Doing the homework

This day, Norman, the birding-trail program's director, and sidekick Hilary Hilscher, of Bainbridge Island, the project's communications specialist, accompanied local Audubon leaders to verify details of some of the final map's major stops in Kitsap County.

Firsthand visits are the only way to ensure the maps' accuracy, Norman and Hilscher believe.

The duo carpooled in Willott's Subaru along cold, fog-shrouded Hansville Road, watching the odometer as they arrived at the lighthouse turnoff.

"It's nothing like eight miles, more like 7.1," Willott announced, as Hilscher penciled in a correction on a rough draft of the driving directions.

At Point No Point County Park, Norman grabbed her camera and shot photos of parking lots, informational signs and even the portable toilet. Such details all will go into the map listing.

It's pretty routine now to Norman, 60, who has driven more than 20,000 miles and gone through two cars to visit 602 sites across Washington since the project's inception.

Not long into that process, Hilscher, 59, joined her, making for a self-described Thelma-and-Louise team, each with their own favorite bird sightings along the way (Norman's involving lazuli buntings, Lewis's woodpeckers and golden eagles along Yakima County's Tieton River; Hilscher exulting over a Whidbey Island memory of "five short-eared owls at one time!").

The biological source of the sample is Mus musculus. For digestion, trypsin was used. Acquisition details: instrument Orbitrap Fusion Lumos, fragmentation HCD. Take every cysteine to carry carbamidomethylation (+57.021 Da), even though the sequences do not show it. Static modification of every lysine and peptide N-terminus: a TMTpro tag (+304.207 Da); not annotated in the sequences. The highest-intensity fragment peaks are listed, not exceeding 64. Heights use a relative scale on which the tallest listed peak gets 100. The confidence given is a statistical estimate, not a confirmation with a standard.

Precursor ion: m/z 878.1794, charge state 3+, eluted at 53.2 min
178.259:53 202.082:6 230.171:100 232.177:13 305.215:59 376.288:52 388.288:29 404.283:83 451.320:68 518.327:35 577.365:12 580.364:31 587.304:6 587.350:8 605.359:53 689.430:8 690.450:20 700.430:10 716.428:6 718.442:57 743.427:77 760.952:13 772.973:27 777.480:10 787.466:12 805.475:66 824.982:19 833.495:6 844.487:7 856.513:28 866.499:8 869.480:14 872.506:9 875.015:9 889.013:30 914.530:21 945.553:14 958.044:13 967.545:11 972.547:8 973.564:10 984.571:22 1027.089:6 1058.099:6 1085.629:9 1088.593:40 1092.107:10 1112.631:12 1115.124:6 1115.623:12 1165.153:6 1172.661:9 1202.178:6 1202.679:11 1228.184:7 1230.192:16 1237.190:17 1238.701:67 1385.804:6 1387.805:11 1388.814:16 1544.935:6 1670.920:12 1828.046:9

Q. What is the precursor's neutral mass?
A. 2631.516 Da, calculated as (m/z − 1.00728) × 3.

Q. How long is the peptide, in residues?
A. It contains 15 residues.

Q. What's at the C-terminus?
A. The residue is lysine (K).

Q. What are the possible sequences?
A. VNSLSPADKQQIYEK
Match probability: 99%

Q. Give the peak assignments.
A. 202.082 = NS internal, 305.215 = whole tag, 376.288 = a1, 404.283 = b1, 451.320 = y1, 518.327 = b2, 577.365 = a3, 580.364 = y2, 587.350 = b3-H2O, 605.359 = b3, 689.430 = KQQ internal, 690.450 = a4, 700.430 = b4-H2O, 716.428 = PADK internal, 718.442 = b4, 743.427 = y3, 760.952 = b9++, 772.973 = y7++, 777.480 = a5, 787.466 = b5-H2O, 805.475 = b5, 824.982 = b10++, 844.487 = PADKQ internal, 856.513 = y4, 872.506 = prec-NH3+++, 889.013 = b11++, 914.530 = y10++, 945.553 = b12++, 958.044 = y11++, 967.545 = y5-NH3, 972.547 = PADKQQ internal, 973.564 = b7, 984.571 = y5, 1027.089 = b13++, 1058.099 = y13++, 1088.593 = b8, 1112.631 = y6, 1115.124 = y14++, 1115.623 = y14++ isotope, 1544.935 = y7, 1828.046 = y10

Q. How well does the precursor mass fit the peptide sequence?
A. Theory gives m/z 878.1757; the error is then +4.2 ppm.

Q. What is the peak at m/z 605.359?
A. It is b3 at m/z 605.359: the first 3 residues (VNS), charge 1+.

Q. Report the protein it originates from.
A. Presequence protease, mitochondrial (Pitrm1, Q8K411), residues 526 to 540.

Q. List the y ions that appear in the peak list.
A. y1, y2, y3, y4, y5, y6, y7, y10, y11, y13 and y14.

It hasn't all been a Sunday drive, so to speak. Hilscher recounts a journey in Northeastern Washington's Salmo-Priest Wilderness when the intrepid pair had driven many miles on remote mountain roads before a growing snowstorm turned them back just a half-mile from their fire-lookout destination (said to be a good place for spotting spruce grouse and Northern goshawks when the weather cooperates).

Recalls Hilscher, "We turned back after Christi turned to me and said, 'You know what, we don't want them to find our bones here next spring!' "

Positive spinoffs

By producing the maps, Audubon hopes to send bird-loving tourists — and the dollars they spend in hotels, coffee shops and stores — to places with healthy bird habitat, helping surrounding communities economically while at the same time encouraging them to recognize the value of preserving wetlands, forest, thickets and other places birds like, Norman explained.